#MTBoS12Days Tried and True Strategies

Another post for the Yule Blog Challege!

Strategy #1: Rebekah Paterson had a great post yesterday about creating a space where students feel safe to ask questions. This led to a twitter conversation that reminded me I haven’t blogged this strategy (I guess because it doesn’t seem like a “strategy” to me?). I think I shall name it…

Creeper Teacher

Equipment Needed:
Timer. You could use your phone (BORING) or you could use a timer cube (AWESOME)

Something to sit on. You could use a stool (BORING), rolling chair (FUN, but may not work depending on classroom aisle size), or a creeper stool (AWESOME)

Strategy: On review or practice days, I creep on up to each group, set a timer for maybe 3 minutes and ask if there are any questions (I’ll be using some of Rebekah’s better phrases next time!). The first time around, when they are just starting, if they don’t have any questions, I’ll move on the next group. But after that, I stay the entire time. Students that don’t have questions in the first 30 seconds all of a sudden have some after 1 minute. I can also use that time to look over their work and see if there’s anything they don’t know they don’t know. 😉  It’s also great to limit teacher-hogs (I’ll finish a question if the timer goes off, but no new ones!). I also use the same strategy when I have 5 students wanting help on 8 different topics in a 30 minute study hall.

Strategy #2: Seriously you are the worst teacher ever.

Equipment Needed: Timer (see above)

Strategy: Students are not allowed to use a timer for the first 15-20 minutes of a test. I actually got this strategy from another teacher and I resisted it for a long, long, long time because I am THE WORST at arithmetic. Like, “they let you teach math?” bad. But I’ve grown to really like this strategy because (a) it makes them decide if they should wait until calculator time to do a problem (i.e. “is it a tool I need” versus “everything is a nail when you have a hammer”), (b) makes them less likely to reach for a calculator during class and (c) they still have a safety net of using the calculator when the timer goes off. Warning: the students HATE this with the force of 1,000 suns. But usually most of them come around, and a couple even thank me at the end of the year for making them less calculator-dependent.  (Note: In PreAP Precal, I sometimes do split up calc/non-calc into separate sheets, or just have all non-calc)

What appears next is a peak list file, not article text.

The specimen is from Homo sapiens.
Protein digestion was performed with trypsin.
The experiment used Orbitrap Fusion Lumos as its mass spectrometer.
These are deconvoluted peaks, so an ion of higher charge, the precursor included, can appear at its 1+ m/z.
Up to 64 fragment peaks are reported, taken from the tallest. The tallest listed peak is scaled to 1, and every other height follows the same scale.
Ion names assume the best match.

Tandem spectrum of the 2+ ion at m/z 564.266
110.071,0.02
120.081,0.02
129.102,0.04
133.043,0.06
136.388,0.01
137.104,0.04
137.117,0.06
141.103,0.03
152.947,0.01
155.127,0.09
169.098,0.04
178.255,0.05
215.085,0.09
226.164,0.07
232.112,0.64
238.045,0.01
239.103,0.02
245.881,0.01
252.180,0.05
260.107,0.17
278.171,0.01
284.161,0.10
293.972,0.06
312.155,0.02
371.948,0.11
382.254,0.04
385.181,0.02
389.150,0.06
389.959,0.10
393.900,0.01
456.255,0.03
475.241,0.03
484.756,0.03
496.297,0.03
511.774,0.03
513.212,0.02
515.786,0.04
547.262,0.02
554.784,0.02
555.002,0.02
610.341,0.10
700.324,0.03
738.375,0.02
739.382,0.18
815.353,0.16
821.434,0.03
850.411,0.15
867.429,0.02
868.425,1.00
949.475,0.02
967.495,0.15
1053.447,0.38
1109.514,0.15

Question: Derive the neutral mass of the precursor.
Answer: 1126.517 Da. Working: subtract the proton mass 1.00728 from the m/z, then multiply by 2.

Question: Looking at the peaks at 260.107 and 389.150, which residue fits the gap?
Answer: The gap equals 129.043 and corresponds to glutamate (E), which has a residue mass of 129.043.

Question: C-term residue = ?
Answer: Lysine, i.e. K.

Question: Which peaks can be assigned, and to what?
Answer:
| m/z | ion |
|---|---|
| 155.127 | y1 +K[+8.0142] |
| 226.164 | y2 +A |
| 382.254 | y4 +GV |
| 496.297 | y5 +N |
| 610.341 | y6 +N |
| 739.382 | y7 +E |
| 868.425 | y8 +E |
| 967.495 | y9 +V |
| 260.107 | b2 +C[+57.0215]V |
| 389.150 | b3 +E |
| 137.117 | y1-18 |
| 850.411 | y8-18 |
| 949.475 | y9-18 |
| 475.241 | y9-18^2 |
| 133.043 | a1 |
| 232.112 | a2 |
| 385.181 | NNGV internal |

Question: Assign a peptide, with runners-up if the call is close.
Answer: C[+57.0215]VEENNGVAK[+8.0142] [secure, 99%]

So maybe next semester you’ll try to be a creeper teacher or seriously the worst teacher ever!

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6 comments on “#MTBoS12Days Tried and True Strategies

  1. I love your limiting the calculator strategy and LOVED your warning!! (the students HATE this with the force of 1,000 suns.) PreCalc I generally say “no calc” on all OR do a no calc and calc part. I sometimes feel bad about that in PreCalc because there are some kids who do the work without a calculator but then use a checking strategy on their calculator which is really cool. But there are those few who don’t study and use the calculator to try to figure out the answer which I hate. Making it “no calc” thwarts that type of behavior.

    • Ugh, I don’t know what’s worse…students that can’t do anything with their calculator or those that can do everything! I think the best comment I heard this year was when I was giving out a trig quiz and said, “remember, no calculator at all!” and a few kids grumbled, but another kid said, “uh, why would you even NEED one at all for this stuff?” I silently cheered (out loud). 🙂

  2. Good stuff Meg! Adding both of these to my New Year’s Resolutions.

    • Thanks! Hope they help out! 🙂

  3. Your calculator strategy for quizzes/tests is the best! I’ve avoided calculators with my general classes (mainly because the content we focused on for 1/3 of the semester included non-calculator exams), so the students in those classes only use calculators when they are absolutely annoyed with a problem (like finding 7.5% of 235). In contrast, you would need a crowbar to pry the calculators from the hands of the students in my honors class. Even after 3 units without calculators (integers and rational number operations), almost every student in this class reverted to calculators for even the easiest of problems once I allowed the tools. Your strategy helps students realize proper use of a calculator instead of the tool becoming a crutch. I plan to use it immediately!

    • Hope it works for you and the students don’t hate you too much for it. 🙂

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